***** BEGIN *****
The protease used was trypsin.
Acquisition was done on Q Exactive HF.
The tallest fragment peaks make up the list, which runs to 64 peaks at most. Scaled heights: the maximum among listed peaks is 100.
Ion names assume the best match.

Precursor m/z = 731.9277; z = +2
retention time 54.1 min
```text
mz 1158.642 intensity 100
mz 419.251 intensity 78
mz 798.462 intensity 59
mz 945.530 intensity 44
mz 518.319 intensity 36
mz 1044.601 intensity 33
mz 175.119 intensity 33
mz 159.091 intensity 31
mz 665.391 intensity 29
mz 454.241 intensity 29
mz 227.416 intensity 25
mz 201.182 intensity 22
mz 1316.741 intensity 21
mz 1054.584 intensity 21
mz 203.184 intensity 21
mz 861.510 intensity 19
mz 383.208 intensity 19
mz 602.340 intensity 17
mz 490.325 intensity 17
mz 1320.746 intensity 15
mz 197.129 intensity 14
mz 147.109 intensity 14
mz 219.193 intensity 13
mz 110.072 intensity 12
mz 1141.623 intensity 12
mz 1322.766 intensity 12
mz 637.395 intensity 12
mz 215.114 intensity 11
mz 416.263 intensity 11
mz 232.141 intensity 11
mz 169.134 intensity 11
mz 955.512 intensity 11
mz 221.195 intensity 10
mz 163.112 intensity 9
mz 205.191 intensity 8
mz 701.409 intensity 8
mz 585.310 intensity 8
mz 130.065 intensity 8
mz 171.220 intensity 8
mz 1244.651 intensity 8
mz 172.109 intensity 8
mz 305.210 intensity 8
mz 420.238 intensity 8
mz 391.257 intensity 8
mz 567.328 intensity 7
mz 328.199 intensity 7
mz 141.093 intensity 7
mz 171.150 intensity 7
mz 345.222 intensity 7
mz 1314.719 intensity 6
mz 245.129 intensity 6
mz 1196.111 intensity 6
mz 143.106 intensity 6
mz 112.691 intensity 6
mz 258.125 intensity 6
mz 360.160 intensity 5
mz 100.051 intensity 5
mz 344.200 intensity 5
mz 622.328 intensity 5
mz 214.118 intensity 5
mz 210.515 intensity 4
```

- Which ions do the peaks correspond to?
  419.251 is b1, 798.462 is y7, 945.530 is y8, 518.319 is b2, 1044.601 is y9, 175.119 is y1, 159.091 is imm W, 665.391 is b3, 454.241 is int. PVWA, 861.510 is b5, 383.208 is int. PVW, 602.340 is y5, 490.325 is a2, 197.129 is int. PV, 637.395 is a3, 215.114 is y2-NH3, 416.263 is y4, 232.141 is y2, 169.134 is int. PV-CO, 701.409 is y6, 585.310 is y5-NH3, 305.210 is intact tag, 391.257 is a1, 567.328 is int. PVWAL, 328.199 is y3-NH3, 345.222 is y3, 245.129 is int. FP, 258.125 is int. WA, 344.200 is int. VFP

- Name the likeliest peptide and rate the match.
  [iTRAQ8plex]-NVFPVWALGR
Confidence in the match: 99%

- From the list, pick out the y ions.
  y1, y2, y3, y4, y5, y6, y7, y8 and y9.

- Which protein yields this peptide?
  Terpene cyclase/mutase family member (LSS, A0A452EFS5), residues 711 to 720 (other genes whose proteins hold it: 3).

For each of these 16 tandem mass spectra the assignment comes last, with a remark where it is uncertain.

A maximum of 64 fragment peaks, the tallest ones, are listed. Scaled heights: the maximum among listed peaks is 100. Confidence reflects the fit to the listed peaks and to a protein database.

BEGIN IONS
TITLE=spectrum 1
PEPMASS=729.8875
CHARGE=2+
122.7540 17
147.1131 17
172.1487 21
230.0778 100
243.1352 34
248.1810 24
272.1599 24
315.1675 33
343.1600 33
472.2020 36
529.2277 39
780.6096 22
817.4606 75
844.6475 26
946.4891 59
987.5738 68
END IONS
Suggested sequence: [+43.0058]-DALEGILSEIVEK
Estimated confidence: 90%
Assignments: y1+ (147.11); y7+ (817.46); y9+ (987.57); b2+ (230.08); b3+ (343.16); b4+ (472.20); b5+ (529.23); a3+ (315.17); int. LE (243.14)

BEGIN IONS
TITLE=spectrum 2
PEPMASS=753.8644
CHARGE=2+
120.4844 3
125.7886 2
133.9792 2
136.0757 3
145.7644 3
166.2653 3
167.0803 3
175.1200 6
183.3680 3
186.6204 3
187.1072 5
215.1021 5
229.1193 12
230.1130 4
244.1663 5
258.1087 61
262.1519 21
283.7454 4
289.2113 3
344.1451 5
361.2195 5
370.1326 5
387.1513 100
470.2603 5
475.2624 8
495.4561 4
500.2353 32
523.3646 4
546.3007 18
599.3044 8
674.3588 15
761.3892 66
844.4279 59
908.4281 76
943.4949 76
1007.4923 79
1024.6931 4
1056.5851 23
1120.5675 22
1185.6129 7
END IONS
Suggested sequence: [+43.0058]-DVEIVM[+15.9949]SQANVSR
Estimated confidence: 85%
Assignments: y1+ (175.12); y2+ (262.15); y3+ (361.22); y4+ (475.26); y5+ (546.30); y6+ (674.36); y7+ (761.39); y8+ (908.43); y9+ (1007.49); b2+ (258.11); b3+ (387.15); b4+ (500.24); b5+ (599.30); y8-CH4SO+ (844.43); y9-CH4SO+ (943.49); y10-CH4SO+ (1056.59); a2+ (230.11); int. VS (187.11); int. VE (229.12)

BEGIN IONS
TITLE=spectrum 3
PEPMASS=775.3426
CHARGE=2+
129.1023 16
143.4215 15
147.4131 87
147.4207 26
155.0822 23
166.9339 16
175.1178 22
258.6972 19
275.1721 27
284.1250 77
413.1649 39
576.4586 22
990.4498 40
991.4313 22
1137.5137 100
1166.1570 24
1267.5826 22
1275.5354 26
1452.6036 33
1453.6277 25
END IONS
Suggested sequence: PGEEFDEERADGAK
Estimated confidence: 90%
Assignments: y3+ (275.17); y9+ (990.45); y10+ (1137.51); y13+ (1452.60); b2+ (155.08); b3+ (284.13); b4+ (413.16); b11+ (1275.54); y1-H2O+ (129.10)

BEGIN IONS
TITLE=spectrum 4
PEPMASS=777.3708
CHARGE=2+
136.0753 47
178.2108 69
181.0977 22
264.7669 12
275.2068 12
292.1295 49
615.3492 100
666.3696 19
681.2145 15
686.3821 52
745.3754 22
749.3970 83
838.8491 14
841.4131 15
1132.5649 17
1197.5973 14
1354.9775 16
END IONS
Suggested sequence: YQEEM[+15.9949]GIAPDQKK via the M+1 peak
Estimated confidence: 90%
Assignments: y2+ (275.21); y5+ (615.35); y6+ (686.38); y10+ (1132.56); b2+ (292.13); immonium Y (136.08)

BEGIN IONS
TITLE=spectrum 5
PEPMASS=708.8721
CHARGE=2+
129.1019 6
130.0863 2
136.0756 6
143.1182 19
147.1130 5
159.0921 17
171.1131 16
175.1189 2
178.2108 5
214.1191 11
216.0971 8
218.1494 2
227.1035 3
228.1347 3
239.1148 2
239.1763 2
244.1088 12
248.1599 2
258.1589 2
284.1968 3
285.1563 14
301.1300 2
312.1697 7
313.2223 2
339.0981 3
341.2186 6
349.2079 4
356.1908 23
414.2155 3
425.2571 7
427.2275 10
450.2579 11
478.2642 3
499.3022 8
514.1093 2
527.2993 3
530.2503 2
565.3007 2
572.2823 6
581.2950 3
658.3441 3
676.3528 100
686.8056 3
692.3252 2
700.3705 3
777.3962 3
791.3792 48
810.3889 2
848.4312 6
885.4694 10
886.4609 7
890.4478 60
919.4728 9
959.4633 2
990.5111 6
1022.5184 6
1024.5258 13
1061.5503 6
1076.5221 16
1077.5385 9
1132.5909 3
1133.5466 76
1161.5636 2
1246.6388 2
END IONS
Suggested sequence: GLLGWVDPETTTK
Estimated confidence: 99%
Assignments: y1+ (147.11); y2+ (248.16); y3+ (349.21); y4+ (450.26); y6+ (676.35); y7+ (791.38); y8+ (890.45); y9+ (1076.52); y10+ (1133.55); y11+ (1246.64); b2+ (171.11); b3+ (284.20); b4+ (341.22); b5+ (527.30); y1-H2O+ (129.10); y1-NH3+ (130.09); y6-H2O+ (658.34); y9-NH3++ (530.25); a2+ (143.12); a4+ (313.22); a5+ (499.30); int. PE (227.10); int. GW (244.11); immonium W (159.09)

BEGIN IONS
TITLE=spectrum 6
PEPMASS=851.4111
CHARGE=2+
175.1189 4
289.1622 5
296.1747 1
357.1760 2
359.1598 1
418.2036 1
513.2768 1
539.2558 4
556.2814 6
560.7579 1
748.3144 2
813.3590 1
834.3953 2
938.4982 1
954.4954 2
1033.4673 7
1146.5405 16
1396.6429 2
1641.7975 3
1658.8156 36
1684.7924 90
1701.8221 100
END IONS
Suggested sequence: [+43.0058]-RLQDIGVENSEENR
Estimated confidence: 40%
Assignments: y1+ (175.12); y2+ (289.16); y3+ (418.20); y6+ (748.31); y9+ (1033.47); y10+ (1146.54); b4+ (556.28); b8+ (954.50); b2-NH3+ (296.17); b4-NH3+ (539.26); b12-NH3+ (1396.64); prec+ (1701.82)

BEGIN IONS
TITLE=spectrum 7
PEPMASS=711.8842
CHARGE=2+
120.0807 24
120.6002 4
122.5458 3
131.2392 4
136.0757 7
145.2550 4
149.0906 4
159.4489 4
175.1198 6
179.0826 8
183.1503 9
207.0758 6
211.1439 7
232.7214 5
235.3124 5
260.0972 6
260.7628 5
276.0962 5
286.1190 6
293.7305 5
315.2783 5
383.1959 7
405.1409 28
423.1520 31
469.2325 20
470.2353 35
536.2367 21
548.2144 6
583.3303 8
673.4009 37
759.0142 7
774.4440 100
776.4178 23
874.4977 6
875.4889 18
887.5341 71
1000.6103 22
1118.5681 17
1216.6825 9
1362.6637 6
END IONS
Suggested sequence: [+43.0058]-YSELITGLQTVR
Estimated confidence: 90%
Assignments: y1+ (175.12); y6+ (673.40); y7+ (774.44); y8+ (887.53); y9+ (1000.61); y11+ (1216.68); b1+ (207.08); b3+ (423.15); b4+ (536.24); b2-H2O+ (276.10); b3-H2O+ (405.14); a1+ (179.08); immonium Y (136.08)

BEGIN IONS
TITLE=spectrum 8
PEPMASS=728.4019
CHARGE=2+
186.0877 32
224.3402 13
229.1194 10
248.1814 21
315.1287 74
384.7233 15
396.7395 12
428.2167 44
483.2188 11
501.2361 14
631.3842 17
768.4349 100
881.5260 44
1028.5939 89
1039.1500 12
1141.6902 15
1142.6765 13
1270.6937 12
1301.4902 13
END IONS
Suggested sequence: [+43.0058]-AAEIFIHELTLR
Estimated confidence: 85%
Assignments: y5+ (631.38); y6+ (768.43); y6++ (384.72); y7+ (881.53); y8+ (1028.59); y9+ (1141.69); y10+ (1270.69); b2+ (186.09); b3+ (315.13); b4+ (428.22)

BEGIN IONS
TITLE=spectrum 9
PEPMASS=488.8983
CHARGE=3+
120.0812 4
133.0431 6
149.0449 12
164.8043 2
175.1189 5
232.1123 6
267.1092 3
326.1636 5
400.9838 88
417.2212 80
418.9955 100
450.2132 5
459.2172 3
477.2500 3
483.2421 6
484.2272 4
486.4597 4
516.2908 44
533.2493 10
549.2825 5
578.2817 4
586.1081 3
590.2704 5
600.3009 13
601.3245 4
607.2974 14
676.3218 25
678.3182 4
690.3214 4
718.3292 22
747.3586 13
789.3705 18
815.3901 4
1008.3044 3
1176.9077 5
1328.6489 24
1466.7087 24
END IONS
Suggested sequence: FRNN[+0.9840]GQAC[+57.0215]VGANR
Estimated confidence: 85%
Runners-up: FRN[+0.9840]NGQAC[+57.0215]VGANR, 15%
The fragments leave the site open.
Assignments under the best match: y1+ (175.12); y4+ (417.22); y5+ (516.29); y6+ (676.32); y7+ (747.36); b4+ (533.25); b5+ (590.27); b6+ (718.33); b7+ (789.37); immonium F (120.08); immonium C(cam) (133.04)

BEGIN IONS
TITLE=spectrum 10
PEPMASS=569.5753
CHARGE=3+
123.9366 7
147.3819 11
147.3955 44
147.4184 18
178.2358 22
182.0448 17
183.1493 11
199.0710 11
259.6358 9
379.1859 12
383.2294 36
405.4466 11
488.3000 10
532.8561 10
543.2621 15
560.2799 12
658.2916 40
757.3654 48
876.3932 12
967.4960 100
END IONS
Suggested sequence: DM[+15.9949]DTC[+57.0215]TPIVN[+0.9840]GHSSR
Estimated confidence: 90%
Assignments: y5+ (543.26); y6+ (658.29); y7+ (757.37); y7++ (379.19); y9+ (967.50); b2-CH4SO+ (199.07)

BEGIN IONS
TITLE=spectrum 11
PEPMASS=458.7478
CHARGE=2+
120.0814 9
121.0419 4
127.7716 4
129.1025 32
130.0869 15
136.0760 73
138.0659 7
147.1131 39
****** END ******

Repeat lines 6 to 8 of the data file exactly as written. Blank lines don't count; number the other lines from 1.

retention time 54.1 min
```text
mz 1158.642 intensity 100